Rollerskating mistakes in junior high

Published 11:34 pm Friday, August 25, 2017

When I was in junior high, roller-skating was all the rage. It was a fad all over, and there were even magazines devoted to skating, featuring girls and boys in satin short-shorts and knee socks, roller-boogying beneath glimmering disco balls.

In LaGrange we didn’t have disco lights, and we sure didn’t have any satin shorts, but we did have a couple of places to skate.

I loved skating with my friends, because I could stand in the middle of them and kind of slide along, clandestinely keeping my balance by holding on to the person on either side of me, but I was a klutz on my own.

I’d done okay as a kid with the old-fashioned metal skates that attached to my shoes, but I just never got the hang of big girl skates.

All my friends had pretty white boot skates with colorful pompoms on the laces. I had to borrow my brother’s, which were two sizes too large and black!

One night I was sitting on one of the folding metal chairs that lined the wall at our local rink, my borrowed skates tucked as far under the chair as I could get them and still be sitting upright, minding my own business, when a couples’ skate was announced.

A cute fellow rolled up in front of me and tossing his blond bangs out of his eyes.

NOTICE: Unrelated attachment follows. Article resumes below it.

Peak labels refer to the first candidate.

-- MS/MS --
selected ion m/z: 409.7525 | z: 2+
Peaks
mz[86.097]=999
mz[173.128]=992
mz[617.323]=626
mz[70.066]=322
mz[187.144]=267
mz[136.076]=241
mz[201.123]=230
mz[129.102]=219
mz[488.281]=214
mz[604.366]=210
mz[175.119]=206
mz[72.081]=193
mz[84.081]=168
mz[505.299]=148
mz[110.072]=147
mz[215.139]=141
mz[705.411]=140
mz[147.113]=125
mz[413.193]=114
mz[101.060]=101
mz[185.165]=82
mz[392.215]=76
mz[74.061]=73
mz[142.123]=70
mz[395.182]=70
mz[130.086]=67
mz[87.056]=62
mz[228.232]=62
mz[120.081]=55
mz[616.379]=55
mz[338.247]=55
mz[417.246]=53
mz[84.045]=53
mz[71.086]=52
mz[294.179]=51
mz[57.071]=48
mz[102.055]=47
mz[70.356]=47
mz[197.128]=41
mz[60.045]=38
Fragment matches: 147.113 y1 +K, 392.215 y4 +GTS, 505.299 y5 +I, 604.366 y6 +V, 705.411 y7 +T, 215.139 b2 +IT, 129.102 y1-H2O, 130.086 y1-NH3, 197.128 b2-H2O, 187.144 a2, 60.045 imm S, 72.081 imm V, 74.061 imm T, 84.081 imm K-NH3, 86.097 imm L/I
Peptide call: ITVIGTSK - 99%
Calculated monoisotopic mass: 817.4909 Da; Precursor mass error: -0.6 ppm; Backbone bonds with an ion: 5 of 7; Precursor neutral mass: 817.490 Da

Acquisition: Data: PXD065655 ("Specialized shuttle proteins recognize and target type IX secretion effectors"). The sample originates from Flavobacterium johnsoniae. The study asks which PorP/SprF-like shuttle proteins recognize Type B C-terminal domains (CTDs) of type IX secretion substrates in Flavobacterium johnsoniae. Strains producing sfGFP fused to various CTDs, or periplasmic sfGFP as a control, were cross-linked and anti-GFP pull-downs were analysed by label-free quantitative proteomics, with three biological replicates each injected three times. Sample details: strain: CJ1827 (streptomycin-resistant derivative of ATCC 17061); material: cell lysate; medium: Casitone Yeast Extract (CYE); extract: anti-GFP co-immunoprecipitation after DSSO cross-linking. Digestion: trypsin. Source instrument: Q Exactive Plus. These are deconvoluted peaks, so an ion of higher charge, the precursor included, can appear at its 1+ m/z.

“Hey. Wanna skate with me?” he said.

I declined, using all sorts of excuses, but he just stood there grinning until I finally told him the truth— I just couldn’t skate.

He promised not to let me fall, and so I stood up and wobbled into his pubescent embrace, and side-by-side, we skated for, oh, about ten yards before he had to steady me.

I tripped and I clomped and stumbled, and he smiled patiently. But when my feet began to get farther and farther apart, I looked at him and saw panic behind his bangs.

Slowly I slid lower and lower, my legs out to the sides. I was doing a skating split!

My knight in Clearasil thought fast and grabbed my by the armpits, and pushed me along until we got back to my chair. He helped me sit down and then rolled off into the throng of kids and the roar of rubber wheels on hardwood.

I hadn’t thought about that night for years until I heard that LaGrange will have an ice-skating rink this winter.

I can see it now— rosy cheeked kids gliding effortlessly around; couples holding hands and canoodling as they circle the rink; and me, a little round lady sitting on the ice, calling Amazon to order an airdrop of Bengay right in the parking lot.

Pepper Ellis Hagebak is a resident of LaGrange.